In our modern era where we think right theology in terms of representational truth (that is, to rightly describe what is the case in precise, descriptive terms), it can be hard to fathom why Job’s error is vindicated. But if we recognize that within Job’s complaints is a man who is open to hearing from God, then we can begin to make sense of both Job’s vindication and also Job’s healing. For Job’s friends, the reality of the matter was already settled: Job was guilty of some sin. In so doing, they were in error about Job. But not only that, they were wholly incapable of consoling Job. Their confidence made them poor comforters as they were no just simply in error, but they were locked into their error. Job, by contrast, was in error and many might feel a bit brazen in wanting to contend with God, but he was willing to hear from God.
And yet after God’s two speeches from the whirlwind, something happens. Job repents of his feelings. But why? Burton Cooper suggests that Job receives an image of a vulnerable God rather than a monarchical image that convey an unlimited God.5 Cooper’s reading is not to be found in the text of Job, as he acknowledges is the case, but rather in the tensions within the story. However, I think Cooper’s explanation is a bit too creative, as I don’t think there is anything within the story of Job that would convey an image of God as a vulnerable God. Yet, I do want to affirm that the answer to why Job repents of his feelings is due to something that is only briefly glazed over without much further explanation. Job says in Job 42.5-6:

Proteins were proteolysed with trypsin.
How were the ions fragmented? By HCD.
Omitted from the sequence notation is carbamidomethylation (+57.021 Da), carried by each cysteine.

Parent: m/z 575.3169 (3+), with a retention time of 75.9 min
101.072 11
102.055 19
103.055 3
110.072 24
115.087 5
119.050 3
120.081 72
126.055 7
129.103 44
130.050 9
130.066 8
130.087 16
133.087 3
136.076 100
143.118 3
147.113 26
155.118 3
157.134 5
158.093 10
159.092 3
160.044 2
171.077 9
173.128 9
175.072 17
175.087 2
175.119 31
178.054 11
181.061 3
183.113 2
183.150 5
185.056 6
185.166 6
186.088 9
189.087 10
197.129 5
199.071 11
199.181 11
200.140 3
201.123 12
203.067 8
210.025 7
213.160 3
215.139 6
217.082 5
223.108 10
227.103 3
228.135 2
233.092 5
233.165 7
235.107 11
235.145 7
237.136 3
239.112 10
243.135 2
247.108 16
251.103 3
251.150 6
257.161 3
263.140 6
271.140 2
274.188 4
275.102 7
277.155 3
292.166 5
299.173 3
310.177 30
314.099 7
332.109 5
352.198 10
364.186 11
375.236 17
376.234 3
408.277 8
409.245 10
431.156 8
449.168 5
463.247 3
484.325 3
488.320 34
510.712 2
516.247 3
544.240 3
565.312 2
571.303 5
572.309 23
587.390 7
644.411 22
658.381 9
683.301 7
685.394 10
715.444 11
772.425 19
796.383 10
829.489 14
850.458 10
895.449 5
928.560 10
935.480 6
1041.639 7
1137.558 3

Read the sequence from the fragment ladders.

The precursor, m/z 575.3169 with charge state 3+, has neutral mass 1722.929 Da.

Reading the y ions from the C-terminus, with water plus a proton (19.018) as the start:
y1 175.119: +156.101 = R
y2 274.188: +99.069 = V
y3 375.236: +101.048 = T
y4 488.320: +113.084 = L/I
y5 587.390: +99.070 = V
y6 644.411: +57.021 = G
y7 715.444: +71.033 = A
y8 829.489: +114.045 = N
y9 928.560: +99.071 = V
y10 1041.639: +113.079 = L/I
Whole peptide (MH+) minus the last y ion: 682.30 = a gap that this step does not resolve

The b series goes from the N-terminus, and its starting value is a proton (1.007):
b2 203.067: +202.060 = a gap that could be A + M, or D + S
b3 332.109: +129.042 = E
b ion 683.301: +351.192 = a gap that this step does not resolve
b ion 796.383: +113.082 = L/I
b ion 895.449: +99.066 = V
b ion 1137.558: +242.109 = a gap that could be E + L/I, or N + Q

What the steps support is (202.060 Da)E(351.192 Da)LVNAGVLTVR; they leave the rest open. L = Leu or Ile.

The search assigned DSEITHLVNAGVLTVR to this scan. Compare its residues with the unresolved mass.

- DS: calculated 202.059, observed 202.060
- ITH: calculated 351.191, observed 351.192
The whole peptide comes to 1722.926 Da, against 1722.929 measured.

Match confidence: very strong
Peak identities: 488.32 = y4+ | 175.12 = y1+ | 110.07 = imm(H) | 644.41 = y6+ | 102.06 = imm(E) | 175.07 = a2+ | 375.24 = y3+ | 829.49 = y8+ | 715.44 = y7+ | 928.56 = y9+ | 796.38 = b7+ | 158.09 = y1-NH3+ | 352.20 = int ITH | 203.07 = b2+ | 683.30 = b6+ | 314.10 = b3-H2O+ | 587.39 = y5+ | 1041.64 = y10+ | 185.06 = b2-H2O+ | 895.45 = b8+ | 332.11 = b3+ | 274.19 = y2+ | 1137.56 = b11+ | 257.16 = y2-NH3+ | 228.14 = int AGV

I had heard of you by the hearing of the ear, but now my eye sees you; therefore I despise myself, and repent in dust and ashes. (NRSV)
This is the only explanation given for Job’s repentance. Notice the two different sensory modalities mentioned: hearing and seeing. Previously, Job criticized his friends for his words, but Job has now heard from God. But Job doesn’t speak simply of hearing but he is also given a vision of God. It is this vision that serves to change Job’s response to God. In other words, Job wasn’t convinced and persuaded by theological arguments; implicitly, not even God’s own words by themselves were enough to persuade Job. Rather, Job also had a vision of God.